The other thing that makes it difficult is that I’ve worked hard to be a college professor, and I really like that part of my identity. In my head, “college professor” sounds a lot better than “mompreneur” or “stay-at-home mom,” and it’s a little more concrete and easier to picture than “small business owner” or “creative entrepreneur.” There’s a legitimacy attached to the more professional part of my identity that my pride really wants to hold on to, even though I’m so happy and satisfied with the success I’ve have with my small business.

That’s where I’m at right now. I feel a little stuck. It’s a good stuck, but it’s still a little stuck.

Back to the past four years as a creative entrepreneur. I feel that I’ve learned a lot (which I want to share!), but also that I still have a lot to learn (and I want to go on that journey together). In many shops and booths that I stop in around metro Detroit and at craft shows and markets, the women who I find seem hesitant to share, as if they are hiding their successes (and failures), not sure if what they are doing can possibly be valuable to anyone but them. I think part of it is a carryover, too, of the old “trade secrets” mentality, like if you give away any of your tips or tricks, you give away your success.

That’s terrible!

I want to change that. I want this blog and my *future* store and myself and everything I do to be a HUGE encouragement that what creative entrepreneurs in metro Detroit are doing is valued and valuable and worth sharing! I want everyone to experience success (and be able to define what that looks like for you, because it IS different for everyone), and to feel comfortable and ready to share her successes, and what she’s learned from the experiments that didn’t work out so that we can encourage new creative entrepreneurs and learn from each other every day!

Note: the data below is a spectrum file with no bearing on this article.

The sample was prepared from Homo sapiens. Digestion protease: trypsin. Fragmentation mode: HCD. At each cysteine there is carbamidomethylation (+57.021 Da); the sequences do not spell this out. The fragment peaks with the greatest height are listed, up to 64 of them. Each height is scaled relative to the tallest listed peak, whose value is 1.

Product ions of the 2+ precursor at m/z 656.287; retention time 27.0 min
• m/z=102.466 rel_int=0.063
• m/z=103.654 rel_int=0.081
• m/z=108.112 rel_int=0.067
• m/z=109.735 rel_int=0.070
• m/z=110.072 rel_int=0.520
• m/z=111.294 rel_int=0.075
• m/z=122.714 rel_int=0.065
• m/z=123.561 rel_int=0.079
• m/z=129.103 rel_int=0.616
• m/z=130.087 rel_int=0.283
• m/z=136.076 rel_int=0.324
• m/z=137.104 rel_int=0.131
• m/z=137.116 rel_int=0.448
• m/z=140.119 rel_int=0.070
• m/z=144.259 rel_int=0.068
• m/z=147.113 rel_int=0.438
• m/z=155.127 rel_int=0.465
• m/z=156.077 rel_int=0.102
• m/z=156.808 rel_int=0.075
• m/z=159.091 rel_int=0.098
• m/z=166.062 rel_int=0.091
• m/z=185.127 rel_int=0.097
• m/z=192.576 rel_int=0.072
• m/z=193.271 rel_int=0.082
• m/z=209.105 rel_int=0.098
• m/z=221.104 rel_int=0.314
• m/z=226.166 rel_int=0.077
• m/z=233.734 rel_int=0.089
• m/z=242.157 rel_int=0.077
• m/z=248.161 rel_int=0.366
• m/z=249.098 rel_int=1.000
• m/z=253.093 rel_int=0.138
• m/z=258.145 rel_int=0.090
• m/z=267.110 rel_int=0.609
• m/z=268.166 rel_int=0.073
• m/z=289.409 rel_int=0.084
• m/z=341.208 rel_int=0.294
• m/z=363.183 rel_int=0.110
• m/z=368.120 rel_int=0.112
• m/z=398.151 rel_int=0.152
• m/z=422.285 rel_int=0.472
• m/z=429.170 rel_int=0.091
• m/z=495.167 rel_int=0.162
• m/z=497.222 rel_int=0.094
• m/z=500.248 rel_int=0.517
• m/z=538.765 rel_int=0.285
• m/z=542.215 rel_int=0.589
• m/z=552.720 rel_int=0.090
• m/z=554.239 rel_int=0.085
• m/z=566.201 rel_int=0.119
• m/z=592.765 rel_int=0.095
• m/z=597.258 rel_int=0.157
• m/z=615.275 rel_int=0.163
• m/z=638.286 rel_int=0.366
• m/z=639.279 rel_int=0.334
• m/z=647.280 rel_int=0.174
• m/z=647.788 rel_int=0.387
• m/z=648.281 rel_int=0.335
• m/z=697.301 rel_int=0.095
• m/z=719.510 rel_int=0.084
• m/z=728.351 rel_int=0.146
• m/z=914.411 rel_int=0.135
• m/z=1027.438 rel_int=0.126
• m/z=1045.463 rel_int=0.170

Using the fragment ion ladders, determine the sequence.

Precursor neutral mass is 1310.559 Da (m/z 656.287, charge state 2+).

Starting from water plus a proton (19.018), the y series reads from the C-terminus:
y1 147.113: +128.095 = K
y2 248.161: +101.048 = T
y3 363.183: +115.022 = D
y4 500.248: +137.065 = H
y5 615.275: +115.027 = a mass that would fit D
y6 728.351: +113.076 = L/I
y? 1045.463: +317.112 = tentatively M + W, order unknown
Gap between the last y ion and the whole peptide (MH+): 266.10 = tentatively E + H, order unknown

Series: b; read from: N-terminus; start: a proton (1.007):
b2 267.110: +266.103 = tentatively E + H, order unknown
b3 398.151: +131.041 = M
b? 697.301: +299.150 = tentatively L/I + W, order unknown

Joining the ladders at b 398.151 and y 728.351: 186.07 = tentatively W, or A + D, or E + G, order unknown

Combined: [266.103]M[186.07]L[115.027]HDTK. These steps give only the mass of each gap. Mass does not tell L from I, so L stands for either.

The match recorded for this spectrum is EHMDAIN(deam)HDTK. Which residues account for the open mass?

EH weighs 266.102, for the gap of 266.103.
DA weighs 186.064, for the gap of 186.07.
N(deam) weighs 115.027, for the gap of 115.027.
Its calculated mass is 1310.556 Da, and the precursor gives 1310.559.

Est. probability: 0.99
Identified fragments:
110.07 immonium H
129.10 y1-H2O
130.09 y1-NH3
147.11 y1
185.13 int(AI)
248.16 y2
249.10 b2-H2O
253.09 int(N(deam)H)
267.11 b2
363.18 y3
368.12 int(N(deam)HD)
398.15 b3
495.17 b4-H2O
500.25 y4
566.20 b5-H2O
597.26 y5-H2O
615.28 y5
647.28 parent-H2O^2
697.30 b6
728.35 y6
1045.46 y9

I want #metrodetroitmakers to be about women creatives in metro Detroit building community, sharing the journey, and helping each other so that everyone is more successful. I want to provide a resource for makers in metro Detroit to succeed at shows and markets, share their DIY projects, and build an encouraging and productive community. Ideally, I want to have a group of women around me at Starbucks every week talking and sharing and helping each other. I’m sitting here at a huge table writing this post and there are nine empty chairs around me. If even four of them were filled up with women who needed a group of people to share life and work with, I think this idea would be a success for me.

Here is what to expect from my posts if you’d like to stick around:

  1. Tips on specific shows in and around metro Detroit—reviews, if you will.
  2. DIY tutorials and ideas from my very own home.
  3. What I’m learning about how to implement new business strategies in my Etsy shop, show and market experiences, and social media.
  4. Guest posts from other awesome girl bosses about their business strategies/experiences at craft shows.
  5. My personal journey through career decisions and non-work life, and my attempts to figure out how it all works together.

If you’d like to join in the adventure, follow my blog to get email updates about new posts, craft show reviews, and DIY tips.

I’d love to see us start building community as soon as possible! As of right now (6:26 a.m. on 6/20/2017), there are eight posts on Instagram with the #metrodetroitmaker, and all of them are mine. Join the community by using this hashtag when you post your products, your journey, and your shows. Let’s support each other and share life together on social media, since we can’t always be together in real life!